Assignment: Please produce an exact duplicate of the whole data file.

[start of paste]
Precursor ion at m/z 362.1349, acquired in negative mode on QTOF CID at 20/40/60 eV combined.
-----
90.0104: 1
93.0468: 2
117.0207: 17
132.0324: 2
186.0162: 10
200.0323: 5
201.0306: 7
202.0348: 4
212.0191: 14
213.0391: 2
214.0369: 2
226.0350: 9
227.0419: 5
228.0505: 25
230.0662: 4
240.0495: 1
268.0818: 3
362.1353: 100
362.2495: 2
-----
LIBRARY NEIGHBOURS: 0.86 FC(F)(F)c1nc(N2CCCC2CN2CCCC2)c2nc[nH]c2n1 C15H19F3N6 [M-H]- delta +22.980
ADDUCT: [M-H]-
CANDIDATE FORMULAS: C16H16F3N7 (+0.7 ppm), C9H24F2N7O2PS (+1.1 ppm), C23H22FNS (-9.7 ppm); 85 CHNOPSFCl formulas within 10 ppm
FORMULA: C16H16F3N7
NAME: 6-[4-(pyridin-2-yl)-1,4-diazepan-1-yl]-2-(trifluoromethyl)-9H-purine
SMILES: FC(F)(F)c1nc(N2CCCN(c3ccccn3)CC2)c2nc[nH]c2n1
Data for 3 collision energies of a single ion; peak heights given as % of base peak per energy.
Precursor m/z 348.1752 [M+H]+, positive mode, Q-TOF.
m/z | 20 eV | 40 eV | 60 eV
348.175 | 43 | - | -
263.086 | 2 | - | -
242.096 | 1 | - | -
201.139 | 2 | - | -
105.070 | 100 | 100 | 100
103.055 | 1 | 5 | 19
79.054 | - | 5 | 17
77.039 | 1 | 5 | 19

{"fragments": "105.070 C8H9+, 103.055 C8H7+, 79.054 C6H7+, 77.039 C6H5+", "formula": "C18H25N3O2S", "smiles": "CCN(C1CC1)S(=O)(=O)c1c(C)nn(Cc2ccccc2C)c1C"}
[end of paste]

Precursor ion at m/z 362.1349, acquired in negative mode on QTOF CID at 20/40/60 eV combined.
-----
90.0104: 1
93.0468: 2
117.0207: 17
132.0324: 2
186.0162: 10
200.0323: 5
201.0306: 7
202.0348: 4
212.0191: 14
213.0391: 2
214.0369: 2
226.0350: 9
227.0419: 5
228.0505: 25
230.0662: 4
240.0495: 1
268.0818: 3
362.1353: 100
362.2495: 2
-----
LIBRARY NEIGHBOURS: 0.86 FC(F)(F)c1nc(N2CCCC2CN2CCCC2)c2nc[nH]c2n1 C15H19F3N6 [M-H]- delta +22.980
ADDUCT: [M-H]-
CANDIDATE FORMULAS: C16H16F3N7 (+0.7 ppm), C9H24F2N7O2PS (+1.1 ppm), C23H22FNS (-9.7 ppm); 85 CHNOPSFCl formulas within 10 ppm
FORMULA: C16H16F3N7
NAME: 6-[4-(pyridin-2-yl)-1,4-diazepan-1-yl]-2-(trifluoromethyl)-9H-purine
SMILES: FC(F)(F)c1nc(N2CCCN(c3ccccn3)CC2)c2nc[nH]c2n1
Data for 3 collision energies of a single ion; peak heights given as % of base peak per energy.
Precursor m/z 348.1752 [M+H]+, positive mode, Q-TOF.
m/z | 20 eV | 40 eV | 60 eV
348.175 | 43 | - | -
263.086 | 2 | - | -
242.096 | 1 | - | -
201.139 | 2 | - | -
105.070 | 100 | 100 | 100
103.055 | 1 | 5 | 19
79.054 | - | 5 | 17
77.039 | 1 | 5 | 19

{"fragments": "105.070 C8H9+, 103.055 C8H7+, 79.054 C6H7+, 77.039 C6H5+", "formula": "C18H25N3O2S", "smiles": "CCN(C1CC1)S(=O)(=O)c1c(C)nn(Cc2ccccc2C)c1C"}